Daphne du Maurier Essay - Daphne du Maurier Long Fiction Analysis

Daphne du Maurier Long Fiction Analysis

Daphne du Maurier came naturally by her dramatic bent. Having eschewed a career in acting, she turned instead to writing, creating the settings of her novels as a vivid stage on which her melodramas could unfold. Most often, she wrote about what she knew: the craggy, tempestuous coasts and climate of Cornwall. With the playwright’s flare, she elicited as much suspense from her setting as from her characters and plots. Du Maurier yearned to write light romance, but it was not in her nature. “I may determine to write a gay, light romance. But I go for a walk on a moor and see a twisted tree and a pile of granite stones beside a deep, dark pool, and Jamaica Inn is born,” she told Current Biography in 1940. Du Maurier’s readers can only be glad for the writer’s solitary walks, for Jamaica Inn and the writer’s many other haunting novels and stories rank among the finest spine-tingling page turners ever written. Her books contain passion, jealousy, evil, and murder, with surprise heaped upon surprise.

While du Maurier’s works may not probe the depths of human experience, they create worlds and peoples that haunt long after the books are finished. Du Maurier believed in her own brand of predestination, a reincarnation of the human spirit. Evil is inevitable, in her view, but not insurmountable. People are, however, condemned by their very nature to a vision that exceeds their grasp. Du Maurier’s interest in character took a backseat to her fascination with personality types symbolic of abstract qualities of good and evil. She told Barbara Nichols in an interview for Ladies’ Home Journal, I am not so much interested in people as in types—types who represent great forces of good or evil. I don’t care very much whether John Smith likes Mary Robinson, goes to bed with Jane Brown and then refuses to pay the hotel bill. But I am [emphasis in original] passionately interested in human cruelty, human lust, and human avarice—and, of course, their counterparts in the scale of virtue.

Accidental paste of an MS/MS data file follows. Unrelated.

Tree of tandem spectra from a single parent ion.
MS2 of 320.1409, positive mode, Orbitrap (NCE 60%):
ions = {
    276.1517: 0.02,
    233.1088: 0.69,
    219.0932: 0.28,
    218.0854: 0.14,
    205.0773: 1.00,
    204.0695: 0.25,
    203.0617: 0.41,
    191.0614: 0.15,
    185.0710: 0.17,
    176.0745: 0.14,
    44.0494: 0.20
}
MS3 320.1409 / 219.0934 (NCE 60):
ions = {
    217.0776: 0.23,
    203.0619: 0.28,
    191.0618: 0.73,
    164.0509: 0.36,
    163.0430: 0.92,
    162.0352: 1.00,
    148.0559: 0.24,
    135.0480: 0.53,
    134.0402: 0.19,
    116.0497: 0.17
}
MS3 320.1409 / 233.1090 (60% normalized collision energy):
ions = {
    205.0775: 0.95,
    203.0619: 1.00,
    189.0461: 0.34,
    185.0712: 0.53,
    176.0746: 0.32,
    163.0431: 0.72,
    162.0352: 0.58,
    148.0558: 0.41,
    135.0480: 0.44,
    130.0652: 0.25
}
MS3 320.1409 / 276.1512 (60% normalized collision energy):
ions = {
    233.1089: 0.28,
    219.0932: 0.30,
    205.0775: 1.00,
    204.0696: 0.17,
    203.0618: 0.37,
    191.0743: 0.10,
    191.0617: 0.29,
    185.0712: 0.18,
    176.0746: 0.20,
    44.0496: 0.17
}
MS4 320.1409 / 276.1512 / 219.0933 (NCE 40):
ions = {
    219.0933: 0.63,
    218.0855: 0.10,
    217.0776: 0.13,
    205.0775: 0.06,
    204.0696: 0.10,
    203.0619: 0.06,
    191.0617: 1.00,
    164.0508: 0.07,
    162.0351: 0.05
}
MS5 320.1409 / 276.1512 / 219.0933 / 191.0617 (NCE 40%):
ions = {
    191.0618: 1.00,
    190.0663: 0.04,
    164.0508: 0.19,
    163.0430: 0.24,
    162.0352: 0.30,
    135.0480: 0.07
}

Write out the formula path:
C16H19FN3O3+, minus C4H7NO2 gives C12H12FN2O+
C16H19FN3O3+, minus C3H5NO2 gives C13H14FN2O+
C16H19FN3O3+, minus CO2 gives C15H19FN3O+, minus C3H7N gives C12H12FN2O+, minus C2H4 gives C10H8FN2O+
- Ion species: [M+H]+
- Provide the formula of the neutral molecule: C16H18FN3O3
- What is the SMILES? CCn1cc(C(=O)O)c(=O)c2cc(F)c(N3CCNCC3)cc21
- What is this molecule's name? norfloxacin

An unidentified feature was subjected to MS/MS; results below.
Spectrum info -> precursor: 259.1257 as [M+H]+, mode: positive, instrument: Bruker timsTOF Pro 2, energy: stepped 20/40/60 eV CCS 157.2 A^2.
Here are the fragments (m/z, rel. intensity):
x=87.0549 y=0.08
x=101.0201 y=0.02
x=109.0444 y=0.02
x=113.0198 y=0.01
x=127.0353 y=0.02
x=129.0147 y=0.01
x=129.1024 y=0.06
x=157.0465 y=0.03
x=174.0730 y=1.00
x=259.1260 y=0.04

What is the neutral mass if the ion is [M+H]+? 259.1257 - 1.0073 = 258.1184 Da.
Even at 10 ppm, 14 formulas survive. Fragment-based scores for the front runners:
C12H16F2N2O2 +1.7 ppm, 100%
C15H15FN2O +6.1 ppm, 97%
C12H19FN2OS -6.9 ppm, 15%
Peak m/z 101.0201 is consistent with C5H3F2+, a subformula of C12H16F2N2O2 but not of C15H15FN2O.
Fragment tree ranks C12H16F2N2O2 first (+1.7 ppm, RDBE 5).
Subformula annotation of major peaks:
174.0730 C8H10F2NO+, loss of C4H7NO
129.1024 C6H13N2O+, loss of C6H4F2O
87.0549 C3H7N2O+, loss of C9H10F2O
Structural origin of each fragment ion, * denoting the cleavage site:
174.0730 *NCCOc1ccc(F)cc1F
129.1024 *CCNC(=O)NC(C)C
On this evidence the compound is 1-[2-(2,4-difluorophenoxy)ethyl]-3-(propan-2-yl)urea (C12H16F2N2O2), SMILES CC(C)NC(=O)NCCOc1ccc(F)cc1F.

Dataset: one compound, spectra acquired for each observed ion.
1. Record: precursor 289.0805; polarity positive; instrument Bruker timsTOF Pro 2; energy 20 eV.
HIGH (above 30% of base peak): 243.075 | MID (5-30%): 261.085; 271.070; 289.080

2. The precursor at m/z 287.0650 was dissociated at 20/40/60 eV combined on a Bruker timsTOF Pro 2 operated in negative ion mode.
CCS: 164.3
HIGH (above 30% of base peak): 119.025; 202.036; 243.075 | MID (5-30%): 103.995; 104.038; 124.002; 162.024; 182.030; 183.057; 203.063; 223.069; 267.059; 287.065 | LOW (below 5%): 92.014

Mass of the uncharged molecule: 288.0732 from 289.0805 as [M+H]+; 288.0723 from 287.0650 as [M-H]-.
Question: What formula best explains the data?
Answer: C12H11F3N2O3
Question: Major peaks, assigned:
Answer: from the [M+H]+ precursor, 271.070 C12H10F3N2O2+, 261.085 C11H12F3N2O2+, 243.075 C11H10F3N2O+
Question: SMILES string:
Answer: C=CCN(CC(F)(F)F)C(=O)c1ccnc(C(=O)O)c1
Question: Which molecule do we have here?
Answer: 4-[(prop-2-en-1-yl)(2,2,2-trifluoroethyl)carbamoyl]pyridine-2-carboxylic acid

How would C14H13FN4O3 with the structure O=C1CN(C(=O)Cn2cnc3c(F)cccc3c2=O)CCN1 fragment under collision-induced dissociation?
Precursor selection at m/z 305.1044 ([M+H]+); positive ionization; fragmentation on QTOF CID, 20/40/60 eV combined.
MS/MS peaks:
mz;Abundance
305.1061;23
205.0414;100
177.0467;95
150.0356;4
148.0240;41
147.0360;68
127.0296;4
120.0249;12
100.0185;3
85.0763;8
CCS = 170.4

Although critics have complained about her melodrama, plot contrivances, shallow characterization, romanticism, sentimentality, vague motivations, and moralizing, such commentary probably misses the point. Du Maurier’s unfailing appeal to her readers is fundamental: She tells a good story, and she tells it well. Unsurpassed as a teller of gothic tales tinged with horror or the supernatural, she is worth studying if only for her pacing, which moves from plot twist to plot twist with consummate ease. A romance writer in the best sense of the label, she creates engaging heroines blessed with immense inner strength. Her heroes helped to establish the model for modern romances: dark of complexion, dark of spirit, silent, enigmatic, harboring some unspeakable secret. Her settings evoke the foreboding ambience of Cornwall’s precipitous cliffs and misty moors, the perfect backdrop for the dramatic events that so astonish and delight du Maurier’s readers.


Among the most memorable opening lines in English literature is the first sentence of du Maurier’s best-known work, Rebecca: “Last night I dreamt I went to Manderley again.” In a...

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